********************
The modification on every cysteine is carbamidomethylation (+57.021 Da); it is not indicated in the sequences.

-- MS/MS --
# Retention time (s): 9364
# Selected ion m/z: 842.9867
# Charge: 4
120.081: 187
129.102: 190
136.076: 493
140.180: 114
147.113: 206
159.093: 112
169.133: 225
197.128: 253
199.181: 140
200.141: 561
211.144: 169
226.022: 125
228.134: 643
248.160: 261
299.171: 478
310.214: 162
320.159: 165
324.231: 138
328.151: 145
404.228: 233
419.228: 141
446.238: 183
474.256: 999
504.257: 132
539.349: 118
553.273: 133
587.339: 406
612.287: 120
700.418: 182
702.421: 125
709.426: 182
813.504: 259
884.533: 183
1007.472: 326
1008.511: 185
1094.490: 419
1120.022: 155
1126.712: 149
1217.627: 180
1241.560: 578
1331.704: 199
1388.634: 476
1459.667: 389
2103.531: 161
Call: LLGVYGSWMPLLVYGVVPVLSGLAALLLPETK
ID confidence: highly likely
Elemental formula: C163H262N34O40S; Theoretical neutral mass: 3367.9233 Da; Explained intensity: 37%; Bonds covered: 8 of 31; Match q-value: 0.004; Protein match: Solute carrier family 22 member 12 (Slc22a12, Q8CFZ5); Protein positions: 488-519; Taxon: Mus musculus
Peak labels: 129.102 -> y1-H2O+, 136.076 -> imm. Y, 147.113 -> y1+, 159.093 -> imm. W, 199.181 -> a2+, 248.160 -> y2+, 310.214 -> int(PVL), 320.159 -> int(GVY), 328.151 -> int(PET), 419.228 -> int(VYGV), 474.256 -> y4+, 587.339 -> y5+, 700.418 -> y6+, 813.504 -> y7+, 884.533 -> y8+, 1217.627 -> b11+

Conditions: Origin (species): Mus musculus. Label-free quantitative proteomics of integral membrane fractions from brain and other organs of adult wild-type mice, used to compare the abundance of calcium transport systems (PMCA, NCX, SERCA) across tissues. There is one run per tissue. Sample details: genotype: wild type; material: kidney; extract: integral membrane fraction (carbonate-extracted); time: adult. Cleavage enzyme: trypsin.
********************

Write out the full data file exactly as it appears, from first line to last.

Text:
The modification on every cysteine is carbamidomethylation (+57.021 Da); it is not indicated in the sequences.

-- MS/MS --
# Retention time (s): 9364
# Selected ion m/z: 842.9867
# Charge: 4
120.081: 187
129.102: 190
136.076: 493
140.180: 114
147.113: 206
159.093: 112
169.133: 225
197.128: 253
199.181: 140
200.141: 561
211.144: 169
226.022: 125
228.134: 643
248.160: 261
299.171: 478
310.214: 162
320.159: 165
324.231: 138
328.151: 145
404.228: 233
419.228: 141
446.238: 183
474.256: 999
504.257: 132
539.349: 118
553.273: 133
587.339: 406
612.287: 120
700.418: 182
702.421: 125
709.426: 182
813.504: 259
884.533: 183
1007.472: 326
1008.511: 185
1094.490: 419
1120.022: 155
1126.712: 149
1217.627: 180
1241.560: 578
1331.704: 199
1388.634: 476
1459.667: 389
2103.531: 161
Call: LLGVYGSWMPLLVYGVVPVLSGLAALLLPETK
ID confidence: highly likely
Elemental formula: C163H262N34O40S; Theoretical neutral mass: 3367.9233 Da; Explained intensity: 37%; Bonds covered: 8 of 31; Match q-value: 0.004; Protein match: Solute carrier family 22 member 12 (Slc22a12, Q8CFZ5); Protein positions: 488-519; Taxon: Mus musculus
Peak labels: 129.102 -> y1-H2O+, 136.076 -> imm. Y, 147.113 -> y1+, 159.093 -> imm. W, 199.181 -> a2+, 248.160 -> y2+, 310.214 -> int(PVL), 320.159 -> int(GVY), 328.151 -> int(PET), 419.228 -> int(VYGV), 474.256 -> y4+, 587.339 -> y5+, 700.418 -> y6+, 813.504 -> y7+, 884.533 -> y8+, 1217.627 -> b11+

Conditions: Origin (species): Mus musculus. Label-free quantitative proteomics of integral membrane fractions from brain and other organs of adult wild-type mice, used to compare the abundance of calcium transport systems (PMCA, NCX, SERCA) across tissues. There is one run per tissue. Sample details: genotype: wild type; material: kidney; extract: integral membrane fraction (carbonate-extracted); time: adult. Cleavage enzyme: trypsin.